SATURDAY, JANUARY 14, 2017 

CHRONIC WASTING DISEASE CWD TSE PRION GLOBAL UPDATE JANUARY 14, 2017


FRIDAY, DECEMBER 15, 2017

Canada CFIA updating its national CWD TSE PRION efforts to eradicate disease farmed cervid NOT successful December 14, 2017


THURSDAY, SEPTEMBER 21, 2017


TEXAS TPWD CWD mandatory check stations for Chronic Wasting Disease in the South Central, Panhandle, and Trans-Pecos areas


WEDNESDAY, MAY 31, 2017

Texas New Exotic CWD Susceptible Species Rules Now in Effect


MONDAY, MAY 15, 2017 

TEXAS New CWD TSE PRION 50th Case Discovered at Fifth Captive Deer Breeding Facility 


SUNDAY, MAY 14, 2017 

85th Legislative Session 2017 AND THE TEXAS TWO STEP Chronic Wasting Disease CWD TSE Prion, and paying to play


FRIDAY, MARCH 31, 2017 

TPWD UPDATE CWD TSE Prion 49 confirmed cases and unwanted firsts for Texas 


THURSDAY, JANUARY 26, 2017 

*** Texas CWD Discovered Free-Ranging Whitetail DEER Houston Chronicle Shannon Tompkins PLEASE, CAN YOU HEAR ME NOW?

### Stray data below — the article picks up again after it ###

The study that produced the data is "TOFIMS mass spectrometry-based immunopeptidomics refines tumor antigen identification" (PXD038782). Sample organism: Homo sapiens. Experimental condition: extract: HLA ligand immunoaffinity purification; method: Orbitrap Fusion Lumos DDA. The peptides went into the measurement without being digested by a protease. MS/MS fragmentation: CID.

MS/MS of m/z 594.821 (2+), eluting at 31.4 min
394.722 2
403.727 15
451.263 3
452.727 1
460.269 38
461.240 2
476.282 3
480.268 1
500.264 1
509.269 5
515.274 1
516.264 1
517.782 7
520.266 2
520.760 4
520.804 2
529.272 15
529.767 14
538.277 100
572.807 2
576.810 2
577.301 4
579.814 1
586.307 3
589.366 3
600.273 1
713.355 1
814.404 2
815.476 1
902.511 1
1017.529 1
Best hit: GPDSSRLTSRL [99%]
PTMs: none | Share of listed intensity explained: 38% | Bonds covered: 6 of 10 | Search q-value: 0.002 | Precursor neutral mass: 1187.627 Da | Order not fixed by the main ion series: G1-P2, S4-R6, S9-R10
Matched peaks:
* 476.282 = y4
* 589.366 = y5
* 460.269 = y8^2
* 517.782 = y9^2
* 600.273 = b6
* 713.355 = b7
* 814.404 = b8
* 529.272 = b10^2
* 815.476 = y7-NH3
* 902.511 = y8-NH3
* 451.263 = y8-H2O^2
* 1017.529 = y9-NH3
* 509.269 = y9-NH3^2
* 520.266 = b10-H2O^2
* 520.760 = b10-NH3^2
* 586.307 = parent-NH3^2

WEDNESDAY, NOVEMBER 07, 2012 Thursday, November 26, 2015

TEXAS CWD TSE PRION REPORTING TURKEY OF THE YEAR AWARD GOES TO SHANNON TOMPKINS OF THE HOUSTON CHRONICLE



Thursday, October 30, 2014

A cool start to deer season, but challenges linger By Shannon Tompkins



THURSDAY, DECEMBER 13, 2012 

HUNTERS FEELING THE HEAT Houston Chronicle December 13, 2012 OUTDOORS not talking about CWD in Texas HUNTERS FEELING THE HEAT 

Houston Chronicle 

December 13, 2012 

OUTDOORS 

 A break in the unusually warm, dry weather could bolster late deer-season prospects 

 by Shannon Tompkins 


WEDNESDAY, NOVEMBER 07, 2012 

Chronic Wasting Disease CWD, Texas, Houston Chronicle Shannon Thomkins 1998 - 2012 what happened ???


SUNDAY, JANUARY 22, 2017 

Texas 85th Legislative Session 2017 Chronic Wasting Disease CWD TSE Prion Cervid Captive Breeder Industry 


FRIDAY, JANUARY 20, 2017 

TEXAS TAHC The Chronic Wasting Disease Rule Proposal Republished for Comment January 20, 2017 


Thursday, December 08, 2016 

TEXAS TAHC confirmed Chronic Wasting Disease (CWD) in a free-ranging elk Dallam County